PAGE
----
At some point between 2-4 weeks, we transfer the chicks to their pasture pens.  The main reasons for the variation in the timeframe is the time of year (temperature) and expected weather – if bad weather is predicted, we will wait a few extra days.

 

The pens, each containing approx 75 chickens, are moved every morning to provide a fresh salad bar of greens for the chicks to choose from each day.  This also distributes the manure over the pasture.  The chicks get used to the daily moves quickly.  It doesn’t take long for the quick learners to line up at the front of the pen waiting to move when you approach in the morning.

The daily pasture pen move

This is the second point of difference between our model and more industrialized approaches used by large scale organic/free-range operations.  Our chickens have access to fresh pasture every day whereas in other models, the range area does not change.  This also means that our chickens have guaranteed access to approximately 6m2 of fresh pasture each over the course of their stay in the pasture pens, whilst certified organic Filling the feeder as part of morning choresonly requires access to 4 m2 of range area and this remains the same for the duration of their stay.  How far the chickens have to walk to access fresh pasture is another important consideration.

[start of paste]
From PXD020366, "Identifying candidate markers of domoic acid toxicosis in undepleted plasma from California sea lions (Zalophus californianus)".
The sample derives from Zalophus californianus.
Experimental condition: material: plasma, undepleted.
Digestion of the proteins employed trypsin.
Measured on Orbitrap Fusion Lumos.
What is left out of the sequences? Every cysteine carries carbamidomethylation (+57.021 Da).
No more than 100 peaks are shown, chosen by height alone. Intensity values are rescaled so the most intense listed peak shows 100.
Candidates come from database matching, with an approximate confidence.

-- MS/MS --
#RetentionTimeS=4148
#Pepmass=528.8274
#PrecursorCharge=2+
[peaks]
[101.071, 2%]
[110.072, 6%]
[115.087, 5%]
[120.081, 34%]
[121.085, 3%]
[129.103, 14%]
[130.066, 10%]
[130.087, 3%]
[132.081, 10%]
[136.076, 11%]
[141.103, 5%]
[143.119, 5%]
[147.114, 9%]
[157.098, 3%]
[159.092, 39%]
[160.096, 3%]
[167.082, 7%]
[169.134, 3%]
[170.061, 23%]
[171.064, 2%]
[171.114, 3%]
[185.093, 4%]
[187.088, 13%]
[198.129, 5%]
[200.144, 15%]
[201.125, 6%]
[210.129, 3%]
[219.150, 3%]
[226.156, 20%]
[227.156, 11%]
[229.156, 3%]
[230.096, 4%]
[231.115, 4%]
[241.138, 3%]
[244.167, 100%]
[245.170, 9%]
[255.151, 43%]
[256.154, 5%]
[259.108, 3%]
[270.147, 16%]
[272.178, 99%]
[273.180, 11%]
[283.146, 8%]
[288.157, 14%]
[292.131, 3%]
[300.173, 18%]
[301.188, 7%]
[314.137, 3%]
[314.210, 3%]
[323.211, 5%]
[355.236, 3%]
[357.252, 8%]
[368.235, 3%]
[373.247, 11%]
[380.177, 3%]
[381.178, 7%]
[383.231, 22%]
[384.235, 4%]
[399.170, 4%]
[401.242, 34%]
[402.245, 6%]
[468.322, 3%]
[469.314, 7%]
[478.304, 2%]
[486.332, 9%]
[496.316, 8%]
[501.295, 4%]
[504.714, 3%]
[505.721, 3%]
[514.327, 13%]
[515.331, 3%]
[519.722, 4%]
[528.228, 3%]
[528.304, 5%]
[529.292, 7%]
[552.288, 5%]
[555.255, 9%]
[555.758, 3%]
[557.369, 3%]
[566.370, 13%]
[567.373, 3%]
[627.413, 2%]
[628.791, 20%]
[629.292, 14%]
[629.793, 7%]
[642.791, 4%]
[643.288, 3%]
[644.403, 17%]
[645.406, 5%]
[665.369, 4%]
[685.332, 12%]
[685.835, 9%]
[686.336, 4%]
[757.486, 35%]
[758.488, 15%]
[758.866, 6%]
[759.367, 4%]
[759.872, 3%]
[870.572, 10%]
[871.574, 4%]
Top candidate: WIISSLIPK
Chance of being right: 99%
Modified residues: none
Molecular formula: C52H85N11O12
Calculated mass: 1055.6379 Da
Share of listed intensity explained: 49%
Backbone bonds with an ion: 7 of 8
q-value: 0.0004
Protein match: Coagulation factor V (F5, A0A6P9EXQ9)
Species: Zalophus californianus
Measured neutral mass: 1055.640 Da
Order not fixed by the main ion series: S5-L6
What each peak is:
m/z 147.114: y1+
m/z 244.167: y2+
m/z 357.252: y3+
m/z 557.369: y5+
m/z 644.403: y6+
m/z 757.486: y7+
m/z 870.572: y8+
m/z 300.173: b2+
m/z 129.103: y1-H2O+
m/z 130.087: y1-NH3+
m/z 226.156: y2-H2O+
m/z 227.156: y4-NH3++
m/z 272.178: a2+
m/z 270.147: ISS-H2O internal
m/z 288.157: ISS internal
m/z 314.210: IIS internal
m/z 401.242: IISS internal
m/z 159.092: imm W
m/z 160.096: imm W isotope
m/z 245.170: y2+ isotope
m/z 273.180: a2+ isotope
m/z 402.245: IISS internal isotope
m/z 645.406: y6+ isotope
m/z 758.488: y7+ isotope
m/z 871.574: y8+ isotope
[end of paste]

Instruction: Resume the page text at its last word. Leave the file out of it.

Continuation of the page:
When compared to industrially produced chicken, the differences are significant.  I have been inside an industrial, chicken factory shed and could hardly breathe with the particles of dust, faeces and smell of ammonia in the air.  I made it inside the door but that was far enough to know that I didn’t want to go any further.  Visibility was only half the length of the shed, which was approximately 100m long


For those of you interested in seeing some footage of the pasture pens, check back in the next few days for a video showing the basic components of our field pens.